Silicone wristbands are sampling a combination of dermal and atmospheric exposure:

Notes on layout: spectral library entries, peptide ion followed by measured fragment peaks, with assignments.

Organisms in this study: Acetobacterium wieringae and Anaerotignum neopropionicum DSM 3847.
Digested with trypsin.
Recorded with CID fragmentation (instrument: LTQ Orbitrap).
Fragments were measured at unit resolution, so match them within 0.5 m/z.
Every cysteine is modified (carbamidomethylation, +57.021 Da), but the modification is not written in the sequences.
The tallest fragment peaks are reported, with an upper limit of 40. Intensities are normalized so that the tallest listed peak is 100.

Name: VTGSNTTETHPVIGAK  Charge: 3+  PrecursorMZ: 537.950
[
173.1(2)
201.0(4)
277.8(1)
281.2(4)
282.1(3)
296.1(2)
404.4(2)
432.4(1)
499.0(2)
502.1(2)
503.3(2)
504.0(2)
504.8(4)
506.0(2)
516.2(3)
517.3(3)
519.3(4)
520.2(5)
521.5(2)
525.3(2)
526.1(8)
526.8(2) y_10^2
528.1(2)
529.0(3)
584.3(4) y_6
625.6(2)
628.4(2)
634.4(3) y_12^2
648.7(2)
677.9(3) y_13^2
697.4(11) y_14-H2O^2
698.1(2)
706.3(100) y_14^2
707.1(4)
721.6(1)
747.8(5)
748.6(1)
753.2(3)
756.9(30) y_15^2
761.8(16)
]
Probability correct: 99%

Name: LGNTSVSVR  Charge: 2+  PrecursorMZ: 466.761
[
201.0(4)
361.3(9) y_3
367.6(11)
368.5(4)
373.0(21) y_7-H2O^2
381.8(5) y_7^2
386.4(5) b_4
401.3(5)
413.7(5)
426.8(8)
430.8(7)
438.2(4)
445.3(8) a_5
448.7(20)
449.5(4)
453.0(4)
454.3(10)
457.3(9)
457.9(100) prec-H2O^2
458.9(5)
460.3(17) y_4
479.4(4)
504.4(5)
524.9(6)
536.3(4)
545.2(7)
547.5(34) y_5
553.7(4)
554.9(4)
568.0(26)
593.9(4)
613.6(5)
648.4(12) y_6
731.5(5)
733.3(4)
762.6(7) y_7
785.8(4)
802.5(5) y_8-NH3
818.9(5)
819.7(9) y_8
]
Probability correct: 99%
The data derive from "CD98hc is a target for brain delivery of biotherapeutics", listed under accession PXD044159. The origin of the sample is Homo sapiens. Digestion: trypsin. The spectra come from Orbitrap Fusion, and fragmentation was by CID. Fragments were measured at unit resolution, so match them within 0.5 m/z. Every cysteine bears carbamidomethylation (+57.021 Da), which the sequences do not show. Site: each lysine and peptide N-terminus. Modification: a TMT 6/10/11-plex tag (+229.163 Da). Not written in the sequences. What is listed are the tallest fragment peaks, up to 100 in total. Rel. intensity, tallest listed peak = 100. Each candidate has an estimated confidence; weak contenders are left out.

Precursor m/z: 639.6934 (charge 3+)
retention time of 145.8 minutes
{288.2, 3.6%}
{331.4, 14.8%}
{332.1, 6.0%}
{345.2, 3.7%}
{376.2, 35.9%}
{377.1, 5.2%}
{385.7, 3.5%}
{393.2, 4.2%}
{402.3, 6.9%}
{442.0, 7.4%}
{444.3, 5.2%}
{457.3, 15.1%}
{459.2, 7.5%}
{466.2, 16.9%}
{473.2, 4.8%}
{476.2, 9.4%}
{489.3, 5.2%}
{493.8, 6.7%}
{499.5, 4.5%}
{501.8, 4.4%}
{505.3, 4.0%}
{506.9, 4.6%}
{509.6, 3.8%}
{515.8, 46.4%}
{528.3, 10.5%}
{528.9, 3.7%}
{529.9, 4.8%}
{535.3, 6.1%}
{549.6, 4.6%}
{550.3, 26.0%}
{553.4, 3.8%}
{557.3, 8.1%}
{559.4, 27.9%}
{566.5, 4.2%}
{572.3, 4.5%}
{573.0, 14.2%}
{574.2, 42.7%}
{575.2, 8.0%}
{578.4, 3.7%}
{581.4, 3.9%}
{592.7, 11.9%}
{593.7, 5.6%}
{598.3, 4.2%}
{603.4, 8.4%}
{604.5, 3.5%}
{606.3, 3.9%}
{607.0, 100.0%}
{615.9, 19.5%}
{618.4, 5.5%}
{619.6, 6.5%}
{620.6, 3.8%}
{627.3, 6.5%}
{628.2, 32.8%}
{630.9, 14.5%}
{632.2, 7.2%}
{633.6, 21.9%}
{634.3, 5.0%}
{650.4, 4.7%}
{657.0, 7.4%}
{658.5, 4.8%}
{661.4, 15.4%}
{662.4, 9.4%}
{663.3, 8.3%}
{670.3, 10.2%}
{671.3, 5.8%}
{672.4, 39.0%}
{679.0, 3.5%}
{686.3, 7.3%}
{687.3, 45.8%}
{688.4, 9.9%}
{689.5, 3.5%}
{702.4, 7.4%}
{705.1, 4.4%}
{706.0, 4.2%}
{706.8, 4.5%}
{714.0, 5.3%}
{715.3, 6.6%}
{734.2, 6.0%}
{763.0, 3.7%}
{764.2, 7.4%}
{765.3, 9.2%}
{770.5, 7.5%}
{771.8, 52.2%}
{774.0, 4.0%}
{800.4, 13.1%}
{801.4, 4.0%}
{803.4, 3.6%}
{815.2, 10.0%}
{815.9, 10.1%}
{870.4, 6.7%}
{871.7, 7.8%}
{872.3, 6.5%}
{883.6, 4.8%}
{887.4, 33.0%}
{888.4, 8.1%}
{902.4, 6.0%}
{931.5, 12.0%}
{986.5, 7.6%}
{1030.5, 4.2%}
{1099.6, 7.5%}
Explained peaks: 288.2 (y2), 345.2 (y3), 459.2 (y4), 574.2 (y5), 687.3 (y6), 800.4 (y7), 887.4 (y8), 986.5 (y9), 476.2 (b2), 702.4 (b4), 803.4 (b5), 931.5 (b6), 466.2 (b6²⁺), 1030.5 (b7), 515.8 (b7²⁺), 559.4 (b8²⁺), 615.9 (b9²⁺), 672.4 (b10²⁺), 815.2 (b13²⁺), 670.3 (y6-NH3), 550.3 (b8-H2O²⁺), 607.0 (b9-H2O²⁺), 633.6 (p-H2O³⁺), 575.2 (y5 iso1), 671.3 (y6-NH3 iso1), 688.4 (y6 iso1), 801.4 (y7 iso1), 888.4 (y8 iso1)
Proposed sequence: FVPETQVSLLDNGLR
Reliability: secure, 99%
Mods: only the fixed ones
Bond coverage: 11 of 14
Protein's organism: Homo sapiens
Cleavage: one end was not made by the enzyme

Abstract: Silicone wristbands are being increasingly used to assess human exposure to semi-volatile organic compounds (SVOCs). However, it is unclear what exposure pathways wristbands integrate. To test the hypothesis that wristbands integrate inhalation and dermal exposures, we measured 38 chemicals from four compound groups (PAHs, PBDEs, nBFRs, and OPEs) in silicone wristbands and brooches, active air samples (Occupational Safety and Health Administration Versatile Sampler or OVS cartridge), and hand wipes from 10 adults during a 72-hour period. Phenanthrene, BDE-47, 2‑ethylhexyl 2,3,4,5‑tetrabromobenzoate (EHTBB), tris[(2R)‑1‑chloro‑2‑propyl] phosphate (TCIPP), and tris(1,3‑dichloro‑2‑propyl) phosphate (TDCIPP) were the predominant compounds in all four matrices. In a linear regression analysis, the compound levels in OVS were positively associated with those in wristbands and brooches for nBFRs and OPEs, but not for PAHs and PBDEs. The compound levels in wristbands were positively associated with those in hand wipes and brooches for all chemicals. The regressions between the levels in wristbands and OVS or brooches combined with the levels in hand wipes showed stronger, supporting the hypothesis that wristbands captured inhalation and dermal exposure pathways.